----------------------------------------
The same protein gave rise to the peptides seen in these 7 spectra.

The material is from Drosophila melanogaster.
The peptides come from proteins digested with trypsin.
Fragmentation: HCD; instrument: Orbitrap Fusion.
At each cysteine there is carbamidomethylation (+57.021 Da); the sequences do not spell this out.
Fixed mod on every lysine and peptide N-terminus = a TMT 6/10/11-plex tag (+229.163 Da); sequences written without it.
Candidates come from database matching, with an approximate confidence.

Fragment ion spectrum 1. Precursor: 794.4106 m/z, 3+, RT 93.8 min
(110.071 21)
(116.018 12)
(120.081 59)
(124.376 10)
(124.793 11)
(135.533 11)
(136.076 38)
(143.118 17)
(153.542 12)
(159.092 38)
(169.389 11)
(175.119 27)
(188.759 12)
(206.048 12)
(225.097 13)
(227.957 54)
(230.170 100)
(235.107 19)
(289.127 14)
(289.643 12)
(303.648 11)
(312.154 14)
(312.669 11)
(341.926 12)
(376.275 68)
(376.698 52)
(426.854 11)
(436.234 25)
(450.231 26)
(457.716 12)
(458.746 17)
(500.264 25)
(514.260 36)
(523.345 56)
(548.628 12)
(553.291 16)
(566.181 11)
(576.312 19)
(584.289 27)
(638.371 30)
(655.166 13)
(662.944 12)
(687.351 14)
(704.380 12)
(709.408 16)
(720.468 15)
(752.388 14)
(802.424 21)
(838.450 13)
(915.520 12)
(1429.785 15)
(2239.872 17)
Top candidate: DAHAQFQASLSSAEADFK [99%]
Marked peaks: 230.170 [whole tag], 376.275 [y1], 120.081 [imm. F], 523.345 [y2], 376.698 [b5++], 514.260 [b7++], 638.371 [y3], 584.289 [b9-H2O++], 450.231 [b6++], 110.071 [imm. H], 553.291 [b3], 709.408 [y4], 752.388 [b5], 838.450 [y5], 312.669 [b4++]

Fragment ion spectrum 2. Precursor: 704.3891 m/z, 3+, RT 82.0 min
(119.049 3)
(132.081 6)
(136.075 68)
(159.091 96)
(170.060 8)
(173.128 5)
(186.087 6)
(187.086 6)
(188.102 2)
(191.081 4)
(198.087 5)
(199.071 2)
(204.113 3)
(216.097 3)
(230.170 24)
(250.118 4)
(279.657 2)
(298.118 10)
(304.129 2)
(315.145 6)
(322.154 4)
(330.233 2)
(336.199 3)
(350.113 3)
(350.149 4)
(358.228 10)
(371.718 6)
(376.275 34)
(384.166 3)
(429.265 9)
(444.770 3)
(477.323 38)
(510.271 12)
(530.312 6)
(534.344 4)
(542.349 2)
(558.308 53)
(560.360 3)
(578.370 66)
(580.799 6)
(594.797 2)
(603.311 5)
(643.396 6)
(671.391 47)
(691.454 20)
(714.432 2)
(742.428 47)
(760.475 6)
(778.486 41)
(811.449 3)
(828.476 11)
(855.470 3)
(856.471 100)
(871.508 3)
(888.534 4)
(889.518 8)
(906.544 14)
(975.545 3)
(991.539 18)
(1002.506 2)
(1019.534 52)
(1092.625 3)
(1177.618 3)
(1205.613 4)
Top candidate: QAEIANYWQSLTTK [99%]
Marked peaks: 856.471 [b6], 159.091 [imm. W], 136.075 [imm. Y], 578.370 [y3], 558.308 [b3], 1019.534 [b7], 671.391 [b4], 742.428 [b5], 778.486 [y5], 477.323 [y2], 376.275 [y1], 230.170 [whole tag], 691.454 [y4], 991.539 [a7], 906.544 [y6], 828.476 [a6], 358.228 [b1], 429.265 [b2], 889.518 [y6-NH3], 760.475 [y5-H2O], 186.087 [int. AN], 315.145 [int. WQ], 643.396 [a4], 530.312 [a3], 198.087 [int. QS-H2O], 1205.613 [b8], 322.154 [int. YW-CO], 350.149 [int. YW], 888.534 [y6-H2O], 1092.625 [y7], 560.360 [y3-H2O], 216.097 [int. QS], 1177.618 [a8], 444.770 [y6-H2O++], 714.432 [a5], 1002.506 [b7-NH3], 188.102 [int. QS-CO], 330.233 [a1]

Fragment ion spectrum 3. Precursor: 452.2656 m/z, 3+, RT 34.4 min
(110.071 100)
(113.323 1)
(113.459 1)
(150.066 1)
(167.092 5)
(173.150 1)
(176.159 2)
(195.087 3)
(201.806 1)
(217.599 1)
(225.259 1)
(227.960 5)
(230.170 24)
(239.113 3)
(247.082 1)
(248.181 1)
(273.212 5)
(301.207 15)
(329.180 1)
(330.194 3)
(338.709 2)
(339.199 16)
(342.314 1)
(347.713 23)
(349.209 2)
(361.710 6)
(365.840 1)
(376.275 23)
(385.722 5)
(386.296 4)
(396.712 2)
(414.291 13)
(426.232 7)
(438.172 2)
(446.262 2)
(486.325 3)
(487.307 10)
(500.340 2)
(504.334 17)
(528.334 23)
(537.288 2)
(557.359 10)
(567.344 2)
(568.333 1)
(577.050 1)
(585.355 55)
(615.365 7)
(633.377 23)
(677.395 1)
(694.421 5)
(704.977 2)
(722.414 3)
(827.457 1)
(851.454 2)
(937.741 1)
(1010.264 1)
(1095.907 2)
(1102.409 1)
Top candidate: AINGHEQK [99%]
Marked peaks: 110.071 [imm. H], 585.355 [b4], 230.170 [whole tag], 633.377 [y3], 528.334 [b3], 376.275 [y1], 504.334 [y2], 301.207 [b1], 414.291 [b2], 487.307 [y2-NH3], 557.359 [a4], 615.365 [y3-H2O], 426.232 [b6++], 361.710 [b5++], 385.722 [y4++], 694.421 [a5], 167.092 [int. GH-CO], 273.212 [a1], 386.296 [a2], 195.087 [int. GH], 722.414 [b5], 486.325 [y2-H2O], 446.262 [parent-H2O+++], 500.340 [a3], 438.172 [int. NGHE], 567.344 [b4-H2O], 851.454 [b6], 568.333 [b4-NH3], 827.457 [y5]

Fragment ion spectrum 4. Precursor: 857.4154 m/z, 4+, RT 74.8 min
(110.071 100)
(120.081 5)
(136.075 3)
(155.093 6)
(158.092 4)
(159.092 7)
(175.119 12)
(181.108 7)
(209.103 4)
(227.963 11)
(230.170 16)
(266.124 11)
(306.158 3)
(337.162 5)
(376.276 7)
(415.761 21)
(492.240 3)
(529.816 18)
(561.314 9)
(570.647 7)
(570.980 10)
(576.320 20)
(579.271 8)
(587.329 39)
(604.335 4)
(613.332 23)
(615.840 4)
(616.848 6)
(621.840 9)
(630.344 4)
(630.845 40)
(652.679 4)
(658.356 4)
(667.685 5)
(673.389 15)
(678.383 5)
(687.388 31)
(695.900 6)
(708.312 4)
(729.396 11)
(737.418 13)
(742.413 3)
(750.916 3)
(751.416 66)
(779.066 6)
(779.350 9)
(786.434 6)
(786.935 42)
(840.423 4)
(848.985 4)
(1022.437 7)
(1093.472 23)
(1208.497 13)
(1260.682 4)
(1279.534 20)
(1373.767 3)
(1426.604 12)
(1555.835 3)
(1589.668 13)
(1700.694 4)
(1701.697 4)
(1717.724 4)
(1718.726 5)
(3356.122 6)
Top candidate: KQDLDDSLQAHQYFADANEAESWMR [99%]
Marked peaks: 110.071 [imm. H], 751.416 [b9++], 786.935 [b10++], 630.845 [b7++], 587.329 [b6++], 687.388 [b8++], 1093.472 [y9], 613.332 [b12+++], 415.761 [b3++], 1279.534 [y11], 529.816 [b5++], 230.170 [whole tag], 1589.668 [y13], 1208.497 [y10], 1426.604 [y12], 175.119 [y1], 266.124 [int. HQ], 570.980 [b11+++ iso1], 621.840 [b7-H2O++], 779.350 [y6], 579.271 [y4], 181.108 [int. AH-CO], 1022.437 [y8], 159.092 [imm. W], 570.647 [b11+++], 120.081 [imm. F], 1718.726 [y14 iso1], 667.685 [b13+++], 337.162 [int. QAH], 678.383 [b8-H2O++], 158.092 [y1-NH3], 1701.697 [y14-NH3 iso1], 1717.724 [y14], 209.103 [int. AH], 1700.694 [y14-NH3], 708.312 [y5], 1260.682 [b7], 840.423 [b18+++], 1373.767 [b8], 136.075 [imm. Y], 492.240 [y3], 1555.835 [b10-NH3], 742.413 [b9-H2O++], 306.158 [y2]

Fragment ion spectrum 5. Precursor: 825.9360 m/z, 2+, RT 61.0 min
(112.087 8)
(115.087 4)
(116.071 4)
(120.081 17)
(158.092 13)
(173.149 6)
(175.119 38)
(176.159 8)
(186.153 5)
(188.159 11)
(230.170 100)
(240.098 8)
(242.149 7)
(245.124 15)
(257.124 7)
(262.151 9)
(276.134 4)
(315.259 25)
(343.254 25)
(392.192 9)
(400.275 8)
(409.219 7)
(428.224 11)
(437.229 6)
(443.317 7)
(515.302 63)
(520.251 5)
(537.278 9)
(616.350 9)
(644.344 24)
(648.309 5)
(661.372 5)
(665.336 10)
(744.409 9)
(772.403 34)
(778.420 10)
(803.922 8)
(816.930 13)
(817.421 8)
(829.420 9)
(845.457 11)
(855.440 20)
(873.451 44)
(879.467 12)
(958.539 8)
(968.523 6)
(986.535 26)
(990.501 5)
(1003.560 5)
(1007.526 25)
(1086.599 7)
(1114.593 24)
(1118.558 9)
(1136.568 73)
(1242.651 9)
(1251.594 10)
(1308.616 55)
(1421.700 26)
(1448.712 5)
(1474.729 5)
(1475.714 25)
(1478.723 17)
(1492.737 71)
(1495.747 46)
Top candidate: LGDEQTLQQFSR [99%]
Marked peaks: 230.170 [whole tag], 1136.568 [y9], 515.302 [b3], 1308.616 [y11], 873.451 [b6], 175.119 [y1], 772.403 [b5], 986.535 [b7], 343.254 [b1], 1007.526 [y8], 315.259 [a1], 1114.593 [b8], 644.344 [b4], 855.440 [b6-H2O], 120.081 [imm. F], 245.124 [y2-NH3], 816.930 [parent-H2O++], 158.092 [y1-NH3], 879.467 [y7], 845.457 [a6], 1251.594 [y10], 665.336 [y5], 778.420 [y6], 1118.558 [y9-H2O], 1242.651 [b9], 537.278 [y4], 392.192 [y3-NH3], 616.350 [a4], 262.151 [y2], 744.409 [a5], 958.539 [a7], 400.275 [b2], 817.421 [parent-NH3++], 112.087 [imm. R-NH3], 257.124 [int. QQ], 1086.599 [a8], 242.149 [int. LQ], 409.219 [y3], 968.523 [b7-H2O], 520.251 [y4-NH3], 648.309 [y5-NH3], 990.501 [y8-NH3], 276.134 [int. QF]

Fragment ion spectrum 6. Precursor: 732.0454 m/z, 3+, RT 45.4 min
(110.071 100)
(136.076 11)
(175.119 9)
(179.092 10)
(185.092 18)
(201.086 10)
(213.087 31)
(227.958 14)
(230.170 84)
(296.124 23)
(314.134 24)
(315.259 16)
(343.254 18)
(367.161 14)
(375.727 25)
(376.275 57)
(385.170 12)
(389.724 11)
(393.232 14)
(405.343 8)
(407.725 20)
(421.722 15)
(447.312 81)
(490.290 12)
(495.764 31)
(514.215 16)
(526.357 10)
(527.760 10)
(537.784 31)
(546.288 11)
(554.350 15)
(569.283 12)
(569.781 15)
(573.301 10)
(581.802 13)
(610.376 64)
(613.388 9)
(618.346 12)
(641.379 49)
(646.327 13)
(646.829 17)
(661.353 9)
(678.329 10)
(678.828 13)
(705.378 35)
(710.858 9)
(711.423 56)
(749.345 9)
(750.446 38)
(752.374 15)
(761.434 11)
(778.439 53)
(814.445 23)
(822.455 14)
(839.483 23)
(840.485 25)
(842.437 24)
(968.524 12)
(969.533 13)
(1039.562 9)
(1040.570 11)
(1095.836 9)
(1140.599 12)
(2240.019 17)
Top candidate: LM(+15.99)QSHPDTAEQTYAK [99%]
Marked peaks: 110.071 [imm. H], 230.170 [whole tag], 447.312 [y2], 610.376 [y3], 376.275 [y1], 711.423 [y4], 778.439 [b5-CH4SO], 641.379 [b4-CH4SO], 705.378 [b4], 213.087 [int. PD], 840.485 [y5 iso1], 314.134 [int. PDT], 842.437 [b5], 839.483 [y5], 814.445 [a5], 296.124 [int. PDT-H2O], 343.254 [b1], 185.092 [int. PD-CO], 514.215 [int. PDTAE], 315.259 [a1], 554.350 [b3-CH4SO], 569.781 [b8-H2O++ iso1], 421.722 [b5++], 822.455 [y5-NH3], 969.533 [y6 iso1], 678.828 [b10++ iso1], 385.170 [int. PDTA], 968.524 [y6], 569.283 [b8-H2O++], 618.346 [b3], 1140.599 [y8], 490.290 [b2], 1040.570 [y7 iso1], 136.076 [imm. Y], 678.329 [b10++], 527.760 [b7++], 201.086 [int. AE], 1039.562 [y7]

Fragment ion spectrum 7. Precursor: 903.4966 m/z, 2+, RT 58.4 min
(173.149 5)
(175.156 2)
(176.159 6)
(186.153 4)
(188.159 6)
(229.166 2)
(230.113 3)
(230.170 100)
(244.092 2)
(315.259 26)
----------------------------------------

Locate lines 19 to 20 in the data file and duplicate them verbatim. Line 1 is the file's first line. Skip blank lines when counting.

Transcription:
(169.389 11)
(175.119 27)